There Are Three Main Project Organization Types.
Which Are You?
Which Are You?
The project organization is described in the Project Charter. The way that the project team is organized is directly related to the way the entire organization is structured. There are three major organization structures to manage work and people.
In a functional organization, a project team is generally staffed with people from the same department. All the resources needed for the project team come from the functional organization. For instance, if the project is related to the finance function, the project resources come from the Finance Division.
Another way a project is staffed in a functional organization is by executing portions of a project in separate functional organizations. For example, let’s say that a large project needed resources from the Finance, Purchasing, IT and Manufacturing departments. In a functional organization, the project would be broken down by organizational unit and each unit would do its own part relatively independently. At the end, all of the independent solutions would be integrated into one final solution.
The biggest advantage of functionally-based projects is that there is usually clear authority, since the project managers tend to also be the functional managers. You also do not need to negotiate with other organizations for resources, since all of the staff needed for your project will come from the same functional organization.
A major disadvantage of the functional organization is that your functional area may not have all of the specialists needed to work on a project. A Finance project with an IT component, for instance, may have difficulty acquiring specialty IT resources.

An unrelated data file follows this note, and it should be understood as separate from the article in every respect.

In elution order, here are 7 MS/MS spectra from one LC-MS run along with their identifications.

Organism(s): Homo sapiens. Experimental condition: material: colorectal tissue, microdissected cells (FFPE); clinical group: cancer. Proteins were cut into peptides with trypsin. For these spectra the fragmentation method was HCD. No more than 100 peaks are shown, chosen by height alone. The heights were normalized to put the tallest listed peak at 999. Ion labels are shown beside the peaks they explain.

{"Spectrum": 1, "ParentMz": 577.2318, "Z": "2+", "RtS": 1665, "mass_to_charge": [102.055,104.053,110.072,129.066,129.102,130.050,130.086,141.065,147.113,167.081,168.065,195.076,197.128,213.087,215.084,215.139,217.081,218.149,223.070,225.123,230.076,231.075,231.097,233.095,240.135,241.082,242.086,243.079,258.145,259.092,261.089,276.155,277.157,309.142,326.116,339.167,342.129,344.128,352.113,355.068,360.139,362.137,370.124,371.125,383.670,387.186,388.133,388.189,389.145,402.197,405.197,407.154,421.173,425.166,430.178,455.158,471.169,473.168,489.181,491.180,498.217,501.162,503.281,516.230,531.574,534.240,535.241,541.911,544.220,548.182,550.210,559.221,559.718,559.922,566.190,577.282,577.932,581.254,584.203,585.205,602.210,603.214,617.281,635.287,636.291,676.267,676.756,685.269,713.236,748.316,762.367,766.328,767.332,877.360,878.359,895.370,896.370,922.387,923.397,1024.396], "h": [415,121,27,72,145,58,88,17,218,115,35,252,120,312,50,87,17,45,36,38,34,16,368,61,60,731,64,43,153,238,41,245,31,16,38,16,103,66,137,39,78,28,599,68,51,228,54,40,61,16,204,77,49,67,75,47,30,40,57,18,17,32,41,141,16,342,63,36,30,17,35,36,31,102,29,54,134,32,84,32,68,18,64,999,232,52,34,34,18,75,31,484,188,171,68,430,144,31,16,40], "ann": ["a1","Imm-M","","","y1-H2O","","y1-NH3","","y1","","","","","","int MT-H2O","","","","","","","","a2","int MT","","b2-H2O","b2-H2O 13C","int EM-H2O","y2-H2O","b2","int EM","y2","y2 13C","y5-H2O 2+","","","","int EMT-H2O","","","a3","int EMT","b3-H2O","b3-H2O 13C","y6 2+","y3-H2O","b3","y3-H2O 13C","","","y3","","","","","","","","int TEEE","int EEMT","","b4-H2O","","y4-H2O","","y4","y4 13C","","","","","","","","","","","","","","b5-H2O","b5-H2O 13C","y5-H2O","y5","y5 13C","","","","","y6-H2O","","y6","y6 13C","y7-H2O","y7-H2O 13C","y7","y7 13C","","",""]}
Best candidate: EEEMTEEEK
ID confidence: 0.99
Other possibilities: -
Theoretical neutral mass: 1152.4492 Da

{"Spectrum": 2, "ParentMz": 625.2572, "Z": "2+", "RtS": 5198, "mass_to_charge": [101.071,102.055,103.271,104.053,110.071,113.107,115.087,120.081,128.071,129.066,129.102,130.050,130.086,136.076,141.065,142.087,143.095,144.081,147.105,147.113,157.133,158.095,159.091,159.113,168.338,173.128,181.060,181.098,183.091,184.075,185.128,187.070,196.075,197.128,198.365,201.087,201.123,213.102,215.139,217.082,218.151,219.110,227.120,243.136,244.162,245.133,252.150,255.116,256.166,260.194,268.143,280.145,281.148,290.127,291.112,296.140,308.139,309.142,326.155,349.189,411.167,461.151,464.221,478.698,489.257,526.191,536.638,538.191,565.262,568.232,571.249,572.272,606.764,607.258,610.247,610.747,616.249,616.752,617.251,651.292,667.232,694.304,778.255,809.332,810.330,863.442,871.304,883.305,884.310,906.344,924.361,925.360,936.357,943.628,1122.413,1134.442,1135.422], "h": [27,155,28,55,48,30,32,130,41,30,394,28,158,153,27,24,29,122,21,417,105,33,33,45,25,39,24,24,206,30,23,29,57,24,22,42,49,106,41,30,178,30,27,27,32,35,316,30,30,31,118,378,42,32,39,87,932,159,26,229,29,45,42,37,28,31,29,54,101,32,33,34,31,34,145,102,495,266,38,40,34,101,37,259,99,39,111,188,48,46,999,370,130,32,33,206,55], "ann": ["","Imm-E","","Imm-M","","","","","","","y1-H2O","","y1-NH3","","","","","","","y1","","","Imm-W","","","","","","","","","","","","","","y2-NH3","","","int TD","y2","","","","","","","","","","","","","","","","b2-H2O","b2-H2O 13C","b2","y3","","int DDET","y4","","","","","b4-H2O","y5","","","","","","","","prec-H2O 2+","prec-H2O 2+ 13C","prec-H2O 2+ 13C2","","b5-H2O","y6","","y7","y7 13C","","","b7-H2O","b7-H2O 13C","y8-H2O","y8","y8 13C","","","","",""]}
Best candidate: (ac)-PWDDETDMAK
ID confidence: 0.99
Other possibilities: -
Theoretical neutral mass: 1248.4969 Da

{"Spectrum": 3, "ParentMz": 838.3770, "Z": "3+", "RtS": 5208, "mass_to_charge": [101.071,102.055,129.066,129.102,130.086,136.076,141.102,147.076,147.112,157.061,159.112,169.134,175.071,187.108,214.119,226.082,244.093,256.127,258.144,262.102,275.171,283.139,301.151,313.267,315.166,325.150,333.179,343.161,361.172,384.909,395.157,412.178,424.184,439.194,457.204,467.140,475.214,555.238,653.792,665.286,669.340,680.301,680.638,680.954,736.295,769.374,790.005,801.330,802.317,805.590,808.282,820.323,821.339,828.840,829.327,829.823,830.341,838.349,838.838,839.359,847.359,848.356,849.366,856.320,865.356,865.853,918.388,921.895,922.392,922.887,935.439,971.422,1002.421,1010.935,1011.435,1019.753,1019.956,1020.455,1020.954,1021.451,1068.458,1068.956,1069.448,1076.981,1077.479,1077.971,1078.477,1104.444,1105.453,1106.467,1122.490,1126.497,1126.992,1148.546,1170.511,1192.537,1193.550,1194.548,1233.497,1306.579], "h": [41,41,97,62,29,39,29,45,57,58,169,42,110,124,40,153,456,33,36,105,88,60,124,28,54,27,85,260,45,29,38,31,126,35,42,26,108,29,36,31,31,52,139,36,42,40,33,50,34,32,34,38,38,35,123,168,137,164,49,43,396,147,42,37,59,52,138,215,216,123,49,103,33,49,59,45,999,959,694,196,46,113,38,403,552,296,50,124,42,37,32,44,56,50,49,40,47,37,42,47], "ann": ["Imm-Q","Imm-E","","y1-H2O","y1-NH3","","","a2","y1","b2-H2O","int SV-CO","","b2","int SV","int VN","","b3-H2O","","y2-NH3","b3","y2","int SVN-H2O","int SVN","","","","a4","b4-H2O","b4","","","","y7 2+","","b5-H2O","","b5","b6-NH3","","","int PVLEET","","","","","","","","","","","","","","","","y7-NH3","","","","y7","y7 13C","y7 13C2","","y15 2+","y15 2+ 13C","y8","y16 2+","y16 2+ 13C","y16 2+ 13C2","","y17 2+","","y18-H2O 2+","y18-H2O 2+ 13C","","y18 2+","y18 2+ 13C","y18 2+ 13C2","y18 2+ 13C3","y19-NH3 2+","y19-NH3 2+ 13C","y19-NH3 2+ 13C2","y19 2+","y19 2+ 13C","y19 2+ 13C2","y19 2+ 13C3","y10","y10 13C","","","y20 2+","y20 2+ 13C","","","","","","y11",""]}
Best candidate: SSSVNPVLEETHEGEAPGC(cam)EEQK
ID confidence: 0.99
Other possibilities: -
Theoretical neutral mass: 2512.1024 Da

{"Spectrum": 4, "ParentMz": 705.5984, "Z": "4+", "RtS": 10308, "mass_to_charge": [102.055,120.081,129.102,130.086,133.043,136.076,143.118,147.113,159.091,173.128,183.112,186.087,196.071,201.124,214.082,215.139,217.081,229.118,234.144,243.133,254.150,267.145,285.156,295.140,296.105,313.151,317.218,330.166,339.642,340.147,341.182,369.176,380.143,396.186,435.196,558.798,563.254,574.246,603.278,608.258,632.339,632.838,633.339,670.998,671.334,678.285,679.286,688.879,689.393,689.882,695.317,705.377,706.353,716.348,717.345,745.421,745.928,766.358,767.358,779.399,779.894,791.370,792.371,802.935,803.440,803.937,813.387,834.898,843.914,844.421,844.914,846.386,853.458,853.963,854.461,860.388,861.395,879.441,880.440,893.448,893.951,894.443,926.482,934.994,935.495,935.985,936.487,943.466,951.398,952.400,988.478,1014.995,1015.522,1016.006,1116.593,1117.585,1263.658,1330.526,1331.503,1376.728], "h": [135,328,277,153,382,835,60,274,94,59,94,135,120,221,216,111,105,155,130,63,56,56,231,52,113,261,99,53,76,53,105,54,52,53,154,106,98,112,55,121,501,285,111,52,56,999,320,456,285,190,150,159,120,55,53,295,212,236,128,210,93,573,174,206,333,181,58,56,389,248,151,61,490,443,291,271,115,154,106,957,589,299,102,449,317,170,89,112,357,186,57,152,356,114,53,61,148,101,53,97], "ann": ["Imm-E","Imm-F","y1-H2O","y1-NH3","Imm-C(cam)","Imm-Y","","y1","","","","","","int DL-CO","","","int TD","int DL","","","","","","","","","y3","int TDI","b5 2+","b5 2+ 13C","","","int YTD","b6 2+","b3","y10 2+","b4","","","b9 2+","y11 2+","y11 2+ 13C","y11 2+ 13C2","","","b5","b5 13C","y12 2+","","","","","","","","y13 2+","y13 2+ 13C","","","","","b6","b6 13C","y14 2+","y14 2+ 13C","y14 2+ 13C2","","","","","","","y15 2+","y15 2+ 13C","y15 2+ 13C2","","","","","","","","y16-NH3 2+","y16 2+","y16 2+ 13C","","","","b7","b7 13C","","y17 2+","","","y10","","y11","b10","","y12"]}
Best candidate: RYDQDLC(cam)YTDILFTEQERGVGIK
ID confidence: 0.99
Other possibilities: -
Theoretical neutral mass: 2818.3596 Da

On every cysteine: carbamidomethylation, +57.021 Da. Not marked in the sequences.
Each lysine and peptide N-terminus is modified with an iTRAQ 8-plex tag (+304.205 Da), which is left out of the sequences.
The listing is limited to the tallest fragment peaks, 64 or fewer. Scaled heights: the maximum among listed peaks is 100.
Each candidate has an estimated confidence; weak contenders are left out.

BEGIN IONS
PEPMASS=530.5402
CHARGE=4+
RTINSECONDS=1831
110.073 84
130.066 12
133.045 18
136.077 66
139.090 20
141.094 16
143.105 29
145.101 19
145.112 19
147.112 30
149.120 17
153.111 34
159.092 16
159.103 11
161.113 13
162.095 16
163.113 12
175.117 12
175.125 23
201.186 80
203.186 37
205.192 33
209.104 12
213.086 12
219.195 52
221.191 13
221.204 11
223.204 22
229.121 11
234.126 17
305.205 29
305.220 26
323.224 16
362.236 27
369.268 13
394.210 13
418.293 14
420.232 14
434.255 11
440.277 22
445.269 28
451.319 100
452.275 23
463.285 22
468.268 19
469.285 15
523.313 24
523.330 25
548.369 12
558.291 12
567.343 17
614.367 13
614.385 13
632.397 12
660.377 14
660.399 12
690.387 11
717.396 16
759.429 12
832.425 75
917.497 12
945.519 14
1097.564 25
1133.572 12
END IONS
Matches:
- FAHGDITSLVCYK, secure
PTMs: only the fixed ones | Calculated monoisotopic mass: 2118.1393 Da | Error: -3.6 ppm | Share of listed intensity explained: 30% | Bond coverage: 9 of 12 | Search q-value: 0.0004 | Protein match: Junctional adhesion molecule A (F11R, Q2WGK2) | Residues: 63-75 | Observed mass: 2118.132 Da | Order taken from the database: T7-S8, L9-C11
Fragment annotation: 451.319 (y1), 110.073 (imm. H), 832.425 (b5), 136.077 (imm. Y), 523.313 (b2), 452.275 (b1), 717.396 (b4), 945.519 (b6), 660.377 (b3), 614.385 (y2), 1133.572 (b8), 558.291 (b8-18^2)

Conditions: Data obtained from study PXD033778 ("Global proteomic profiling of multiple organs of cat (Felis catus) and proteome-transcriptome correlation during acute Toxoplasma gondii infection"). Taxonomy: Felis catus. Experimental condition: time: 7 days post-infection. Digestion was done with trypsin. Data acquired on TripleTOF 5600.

When projects are large enough, it's possible to form functional departments around the project team. This is especially practical when a large program has hundreds or thousands of people assigned over a long period of time. Advantages include clear authority, since the project manager is also the functional manager, and a clear focus, since everyone on the team has only the project for their primary responsibility.
One disadvantage is duplication of resources, since scarce resources must be duplicated on different projects. For instance, a large project may have its own Human Resources staff, which could duplicate a central Human Resources Department. There can also be concerns about how to reallocate people and resources when projects are completed. In a functional organization, the people still have jobs within the functional department. In a project-based organization it is not so clear where everyone is reassigned when the project is completed.
Matrix organizations allow functional departments to focus on their specific business competencies and allow projects to be staffed with specialists from multiple functional organizations. For instance, a Legal resource might report to the Legal Department, but be assigned to a project in another department that needs legal expertise.
The main advantage of the matrix organization is the efficient allocation of all resources, especially scarce specialty skills that cannot be fully utilized by only one project. The matrix-based organization is also the most flexible when dealing with changing business needs and priorities.
The main disadvantage is that the reporting relationships are complex since many people have multiple work managers - both a functional manager and one or more project managers. Staff members need strong time management skills to ensure that they fulfill the work expectations of multiple managers.
The matrix-based organization is the most common. Can you tell which model your organization uses?